Here's a mildly interesting game of mine from the recently completed U.S. Open in Vancouver, Washington. It features a speculative exchange sacrifice, a resourceful defensive idea, a frantic time scramble (which you will have to imagine), and a tragicomic ending.
Wow, Great game, very instructive ending, I'll have to remember that if I ever get into that situation.
P.S: How'd you do in the Open?
I had three different disasters and finished 6-3, a half point out of the money. The first was against an 1800 player who didn't set his clock with the required five second delay, an omisson I foolishly didn't notice until under a minute (time control was G/60 for the first six rounds of the four day schedule). The second disaster was my car failing to start before round four, causing a forfeit. The third and final mishap was getting paired as Black in the last round with FM Nick Raptis who, due to having played me twice as White in recent local events was by now extremely familiar with my rather shallow opening repertoire and thus able to crush me with the greatest of ease.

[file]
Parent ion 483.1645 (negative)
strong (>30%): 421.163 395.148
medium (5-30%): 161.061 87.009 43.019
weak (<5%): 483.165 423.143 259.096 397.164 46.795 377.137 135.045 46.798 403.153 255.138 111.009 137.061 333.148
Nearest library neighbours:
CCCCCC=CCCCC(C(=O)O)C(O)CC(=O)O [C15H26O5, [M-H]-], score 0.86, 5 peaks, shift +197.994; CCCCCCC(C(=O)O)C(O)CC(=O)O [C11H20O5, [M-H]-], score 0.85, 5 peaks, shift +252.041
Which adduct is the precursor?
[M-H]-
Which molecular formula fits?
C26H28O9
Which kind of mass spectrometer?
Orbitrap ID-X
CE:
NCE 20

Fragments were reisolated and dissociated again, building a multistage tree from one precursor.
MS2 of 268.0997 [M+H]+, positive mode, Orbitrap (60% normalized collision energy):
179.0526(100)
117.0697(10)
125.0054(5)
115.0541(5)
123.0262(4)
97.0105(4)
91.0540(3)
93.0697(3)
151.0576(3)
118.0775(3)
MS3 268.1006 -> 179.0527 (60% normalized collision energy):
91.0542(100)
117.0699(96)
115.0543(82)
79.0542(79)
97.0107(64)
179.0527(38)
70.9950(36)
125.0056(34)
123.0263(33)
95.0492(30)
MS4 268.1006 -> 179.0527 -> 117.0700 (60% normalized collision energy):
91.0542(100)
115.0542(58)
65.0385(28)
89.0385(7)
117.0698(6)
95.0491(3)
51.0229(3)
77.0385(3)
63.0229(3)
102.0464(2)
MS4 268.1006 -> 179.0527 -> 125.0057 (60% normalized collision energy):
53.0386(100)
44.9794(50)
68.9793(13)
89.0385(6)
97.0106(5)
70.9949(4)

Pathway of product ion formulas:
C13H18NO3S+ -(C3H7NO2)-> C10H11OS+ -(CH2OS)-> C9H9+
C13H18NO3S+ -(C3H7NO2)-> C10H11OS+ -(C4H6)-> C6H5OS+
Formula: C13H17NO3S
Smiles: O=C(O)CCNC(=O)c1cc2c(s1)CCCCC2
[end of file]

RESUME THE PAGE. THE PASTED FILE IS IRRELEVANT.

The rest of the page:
Thanks for sharing an entertaining game. I just wish the UCSF (or anybody!) would post the games on an easily accessible website. I think there is a link on the USCF homepage to the games, but you have to register for yet another website, and for some reason the site wouldn't accept my password.
I don't think the USCF normally posts games from the U.S. Open (or any other Swiss event) unless they are games of particular interest, such as between particularly strong players or tournament leaders.
That said, I agree that USCF's coverage of their premier event was sometimes lacking. Later today I may try to upload a very quick cellphone video I took of Yasser Seirawan giving a fascinating post-mortem after round seven.
very creative opening play, 11.Ne5 looks very interesting, and is the correct way to have fun (i.e. also the way I would have played ) , I haven't looked at it with an engine, but objectively I don't fully believe it. 8.g3 i think looks the most practical, although c4 may be main now for some reason, and what you played turned out pretty well. most impressive tactical malarky.
genius rook ending.
i would play in a us open if it weren't held so far away in canada. jk.
I was ludicrously unprepared for this variation, and thought for close to an hour after 7...a6, as the idea of just ...b5 and free parking on d5 for every black piece seemed unpleasant. My first instinct was to try 8.g3, and as it turns out Kasparov played it in 2000 against Gurevich (a French specialist) at a big tournament in Sarajevo. Also, Shirov sucessfully used 8.c4 vs. Topalov in the same tourney.
That said, I suspect theory has evolved quite a bit since.